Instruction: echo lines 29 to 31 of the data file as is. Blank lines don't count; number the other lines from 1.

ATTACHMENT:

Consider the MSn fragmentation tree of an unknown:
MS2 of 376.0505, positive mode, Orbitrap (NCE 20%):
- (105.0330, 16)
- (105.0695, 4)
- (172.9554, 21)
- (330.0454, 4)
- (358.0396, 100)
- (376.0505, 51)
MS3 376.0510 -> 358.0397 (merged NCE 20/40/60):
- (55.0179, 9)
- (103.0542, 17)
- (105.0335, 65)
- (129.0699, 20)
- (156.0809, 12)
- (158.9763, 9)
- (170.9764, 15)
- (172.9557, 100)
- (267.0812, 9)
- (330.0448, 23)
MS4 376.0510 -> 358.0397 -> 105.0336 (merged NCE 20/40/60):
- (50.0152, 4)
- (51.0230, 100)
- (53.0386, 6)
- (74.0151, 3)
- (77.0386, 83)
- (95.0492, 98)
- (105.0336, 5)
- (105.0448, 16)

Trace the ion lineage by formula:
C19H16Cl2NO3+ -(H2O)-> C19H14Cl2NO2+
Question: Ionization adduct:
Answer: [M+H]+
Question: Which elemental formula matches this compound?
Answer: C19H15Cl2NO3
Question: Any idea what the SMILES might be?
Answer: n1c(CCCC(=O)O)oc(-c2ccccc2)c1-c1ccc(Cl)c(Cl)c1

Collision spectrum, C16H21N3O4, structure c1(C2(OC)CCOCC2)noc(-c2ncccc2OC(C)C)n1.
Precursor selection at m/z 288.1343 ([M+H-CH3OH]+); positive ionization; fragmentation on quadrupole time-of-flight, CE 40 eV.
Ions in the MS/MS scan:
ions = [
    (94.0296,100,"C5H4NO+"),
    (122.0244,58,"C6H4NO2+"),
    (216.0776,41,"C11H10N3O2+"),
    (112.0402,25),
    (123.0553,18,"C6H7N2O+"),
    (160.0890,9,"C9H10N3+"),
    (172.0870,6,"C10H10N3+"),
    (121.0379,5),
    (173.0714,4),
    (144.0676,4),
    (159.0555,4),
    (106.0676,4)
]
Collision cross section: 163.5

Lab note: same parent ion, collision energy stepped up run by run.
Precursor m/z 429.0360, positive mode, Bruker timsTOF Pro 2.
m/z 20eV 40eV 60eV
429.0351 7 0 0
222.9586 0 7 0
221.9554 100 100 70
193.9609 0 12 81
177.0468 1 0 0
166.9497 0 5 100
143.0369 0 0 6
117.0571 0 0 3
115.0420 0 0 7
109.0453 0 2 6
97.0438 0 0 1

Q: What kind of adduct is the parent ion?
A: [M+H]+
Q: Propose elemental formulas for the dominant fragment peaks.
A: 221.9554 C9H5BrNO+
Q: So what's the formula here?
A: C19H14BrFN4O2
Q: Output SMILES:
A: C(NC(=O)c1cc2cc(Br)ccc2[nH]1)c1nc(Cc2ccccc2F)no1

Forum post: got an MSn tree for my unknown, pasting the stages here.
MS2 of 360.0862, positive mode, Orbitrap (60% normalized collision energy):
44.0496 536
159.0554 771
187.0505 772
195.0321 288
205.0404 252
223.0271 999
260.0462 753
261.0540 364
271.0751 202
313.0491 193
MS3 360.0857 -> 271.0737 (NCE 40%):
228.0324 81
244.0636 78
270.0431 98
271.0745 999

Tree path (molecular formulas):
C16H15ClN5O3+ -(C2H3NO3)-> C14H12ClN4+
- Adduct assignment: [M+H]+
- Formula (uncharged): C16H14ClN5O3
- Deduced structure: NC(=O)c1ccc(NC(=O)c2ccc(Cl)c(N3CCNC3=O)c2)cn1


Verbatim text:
Trace the ion lineage by formula:
C19H16Cl2NO3+ -(H2O)-> C19H14Cl2NO2+
Question: Ionization adduct: